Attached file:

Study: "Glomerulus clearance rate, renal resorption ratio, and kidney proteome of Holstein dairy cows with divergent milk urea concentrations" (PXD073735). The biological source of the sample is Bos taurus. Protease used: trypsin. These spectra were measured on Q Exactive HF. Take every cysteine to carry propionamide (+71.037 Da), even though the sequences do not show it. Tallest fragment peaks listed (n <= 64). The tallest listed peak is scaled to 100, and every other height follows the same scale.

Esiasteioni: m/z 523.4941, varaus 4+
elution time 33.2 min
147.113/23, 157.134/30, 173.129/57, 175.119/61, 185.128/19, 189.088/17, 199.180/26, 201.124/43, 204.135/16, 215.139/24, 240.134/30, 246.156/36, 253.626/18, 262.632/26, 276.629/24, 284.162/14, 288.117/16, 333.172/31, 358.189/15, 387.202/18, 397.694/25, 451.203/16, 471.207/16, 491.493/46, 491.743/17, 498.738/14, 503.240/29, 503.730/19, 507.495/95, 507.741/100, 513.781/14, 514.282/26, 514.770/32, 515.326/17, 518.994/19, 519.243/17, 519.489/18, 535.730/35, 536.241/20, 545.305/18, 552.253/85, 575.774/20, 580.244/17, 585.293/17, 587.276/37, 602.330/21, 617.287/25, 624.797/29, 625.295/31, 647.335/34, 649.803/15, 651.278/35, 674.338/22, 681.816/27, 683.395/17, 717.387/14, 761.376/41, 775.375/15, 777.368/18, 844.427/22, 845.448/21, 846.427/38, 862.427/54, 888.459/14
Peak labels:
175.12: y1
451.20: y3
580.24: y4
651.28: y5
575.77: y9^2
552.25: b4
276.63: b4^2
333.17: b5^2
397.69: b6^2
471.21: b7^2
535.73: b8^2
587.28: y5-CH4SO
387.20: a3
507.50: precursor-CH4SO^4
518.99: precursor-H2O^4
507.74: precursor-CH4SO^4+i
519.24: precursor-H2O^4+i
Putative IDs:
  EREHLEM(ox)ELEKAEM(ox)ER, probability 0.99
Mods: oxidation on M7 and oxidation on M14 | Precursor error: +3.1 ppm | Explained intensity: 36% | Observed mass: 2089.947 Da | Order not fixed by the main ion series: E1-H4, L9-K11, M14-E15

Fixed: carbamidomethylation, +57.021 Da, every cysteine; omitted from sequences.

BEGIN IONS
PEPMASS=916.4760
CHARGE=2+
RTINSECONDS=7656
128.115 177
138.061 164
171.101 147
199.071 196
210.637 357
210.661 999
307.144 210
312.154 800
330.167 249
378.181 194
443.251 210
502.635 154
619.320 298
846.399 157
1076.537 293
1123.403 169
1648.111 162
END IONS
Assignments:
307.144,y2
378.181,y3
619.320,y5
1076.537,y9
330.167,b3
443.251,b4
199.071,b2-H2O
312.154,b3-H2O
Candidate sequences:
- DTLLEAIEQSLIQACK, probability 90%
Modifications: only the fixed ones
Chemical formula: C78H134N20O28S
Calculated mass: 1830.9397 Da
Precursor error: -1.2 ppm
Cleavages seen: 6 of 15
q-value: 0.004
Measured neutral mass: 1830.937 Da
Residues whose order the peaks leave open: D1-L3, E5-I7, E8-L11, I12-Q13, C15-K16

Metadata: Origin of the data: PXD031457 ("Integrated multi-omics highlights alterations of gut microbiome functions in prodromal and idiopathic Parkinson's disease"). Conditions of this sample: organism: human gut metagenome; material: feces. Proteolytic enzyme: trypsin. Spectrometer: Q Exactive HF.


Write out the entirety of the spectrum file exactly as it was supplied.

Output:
Study: "Glomerulus clearance rate, renal resorption ratio, and kidney proteome of Holstein dairy cows with divergent milk urea concentrations" (PXD073735). The biological source of the sample is Bos taurus. Protease used: trypsin. These spectra were measured on Q Exactive HF. Take every cysteine to carry propionamide (+71.037 Da), even though the sequences do not show it. Tallest fragment peaks listed (n <= 64). The tallest listed peak is scaled to 100, and every other height follows the same scale.

Esiasteioni: m/z 523.4941, varaus 4+
elution time 33.2 min
147.113/23, 157.134/30, 173.129/57, 175.119/61, 185.128/19, 189.088/17, 199.180/26, 201.124/43, 204.135/16, 215.139/24, 240.134/30, 246.156/36, 253.626/18, 262.632/26, 276.629/24, 284.162/14, 288.117/16, 333.172/31, 358.189/15, 387.202/18, 397.694/25, 451.203/16, 471.207/16, 491.493/46, 491.743/17, 498.738/14, 503.240/29, 503.730/19, 507.495/95, 507.741/100, 513.781/14, 514.282/26, 514.770/32, 515.326/17, 518.994/19, 519.243/17, 519.489/18, 535.730/35, 536.241/20, 545.305/18, 552.253/85, 575.774/20, 580.244/17, 585.293/17, 587.276/37, 602.330/21, 617.287/25, 624.797/29, 625.295/31, 647.335/34, 649.803/15, 651.278/35, 674.338/22, 681.816/27, 683.395/17, 717.387/14, 761.376/41, 775.375/15, 777.368/18, 844.427/22, 845.448/21, 846.427/38, 862.427/54, 888.459/14
Peak labels:
175.12: y1
451.20: y3
580.24: y4
651.28: y5
575.77: y9^2
552.25: b4
276.63: b4^2
333.17: b5^2
397.69: b6^2
471.21: b7^2
535.73: b8^2
587.28: y5-CH4SO
387.20: a3
507.50: precursor-CH4SO^4
518.99: precursor-H2O^4
507.74: precursor-CH4SO^4+i
519.24: precursor-H2O^4+i
Putative IDs:
  EREHLEM(ox)ELEKAEM(ox)ER, probability 0.99
Mods: oxidation on M7 and oxidation on M14 | Precursor error: +3.1 ppm | Explained intensity: 36% | Observed mass: 2089.947 Da | Order not fixed by the main ion series: E1-H4, L9-K11, M14-E15

Fixed: carbamidomethylation, +57.021 Da, every cysteine; omitted from sequences.

BEGIN IONS
PEPMASS=916.4760
CHARGE=2+
RTINSECONDS=7656
128.115 177
138.061 164
171.101 147
199.071 196
210.637 357
210.661 999
307.144 210
312.154 800
330.167 249
378.181 194
443.251 210
502.635 154
619.320 298
846.399 157
1076.537 293
1123.403 169
1648.111 162
END IONS
Assignments:
307.144,y2
378.181,y3
619.320,y5
1076.537,y9
330.167,b3
443.251,b4
199.071,b2-H2O
312.154,b3-H2O
Candidate sequences:
- DTLLEAIEQSLIQACK, probability 90%
Modifications: only the fixed ones
Chemical formula: C78H134N20O28S
Calculated mass: 1830.9397 Da
Precursor error: -1.2 ppm
Cleavages seen: 6 of 15
q-value: 0.004
Measured neutral mass: 1830.937 Da
Residues whose order the peaks leave open: D1-L3, E5-I7, E8-L11, I12-Q13, C15-K16

Metadata: Origin of the data: PXD031457 ("Integrated multi-omics highlights alterations of gut microbiome functions in prodromal and idiopathic Parkinson's disease"). Conditions of this sample: organism: human gut metagenome; material: feces. Proteolytic enzyme: trypsin. Spectrometer: Q Exactive HF.